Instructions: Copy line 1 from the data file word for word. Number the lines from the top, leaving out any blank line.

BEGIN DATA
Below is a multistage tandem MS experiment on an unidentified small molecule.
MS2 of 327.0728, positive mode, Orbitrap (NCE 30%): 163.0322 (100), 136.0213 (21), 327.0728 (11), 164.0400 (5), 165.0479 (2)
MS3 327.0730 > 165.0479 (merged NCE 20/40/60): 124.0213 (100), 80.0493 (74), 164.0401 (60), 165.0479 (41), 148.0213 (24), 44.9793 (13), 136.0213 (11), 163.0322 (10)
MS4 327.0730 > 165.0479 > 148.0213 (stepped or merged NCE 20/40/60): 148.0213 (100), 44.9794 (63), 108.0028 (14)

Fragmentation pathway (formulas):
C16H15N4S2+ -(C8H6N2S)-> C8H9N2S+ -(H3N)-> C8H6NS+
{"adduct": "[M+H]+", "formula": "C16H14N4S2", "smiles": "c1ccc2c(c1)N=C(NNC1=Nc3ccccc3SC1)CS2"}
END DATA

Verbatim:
Below is a multistage tandem MS experiment on an unidentified small molecule.